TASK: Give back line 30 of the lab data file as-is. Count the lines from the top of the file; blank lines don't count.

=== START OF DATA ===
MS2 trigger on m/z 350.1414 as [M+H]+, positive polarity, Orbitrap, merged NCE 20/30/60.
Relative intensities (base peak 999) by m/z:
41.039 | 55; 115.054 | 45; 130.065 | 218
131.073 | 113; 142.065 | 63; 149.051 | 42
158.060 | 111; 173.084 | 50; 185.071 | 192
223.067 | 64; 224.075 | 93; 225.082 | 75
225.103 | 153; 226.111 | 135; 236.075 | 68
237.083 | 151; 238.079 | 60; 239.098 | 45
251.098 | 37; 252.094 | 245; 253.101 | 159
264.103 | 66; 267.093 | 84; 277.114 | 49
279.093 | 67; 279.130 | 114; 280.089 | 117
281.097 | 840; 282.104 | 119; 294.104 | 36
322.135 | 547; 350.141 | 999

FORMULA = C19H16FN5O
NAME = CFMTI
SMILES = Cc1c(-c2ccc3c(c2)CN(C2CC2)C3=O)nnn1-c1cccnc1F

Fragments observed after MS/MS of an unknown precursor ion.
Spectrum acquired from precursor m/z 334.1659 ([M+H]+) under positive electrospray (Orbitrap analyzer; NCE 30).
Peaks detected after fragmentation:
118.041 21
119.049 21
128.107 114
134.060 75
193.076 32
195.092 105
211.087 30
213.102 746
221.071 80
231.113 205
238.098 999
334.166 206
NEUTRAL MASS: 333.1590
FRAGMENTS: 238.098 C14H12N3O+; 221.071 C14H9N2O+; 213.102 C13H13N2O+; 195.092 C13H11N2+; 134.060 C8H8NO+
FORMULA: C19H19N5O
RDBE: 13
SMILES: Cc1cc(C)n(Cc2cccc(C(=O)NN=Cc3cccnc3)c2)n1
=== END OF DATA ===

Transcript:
238.098 999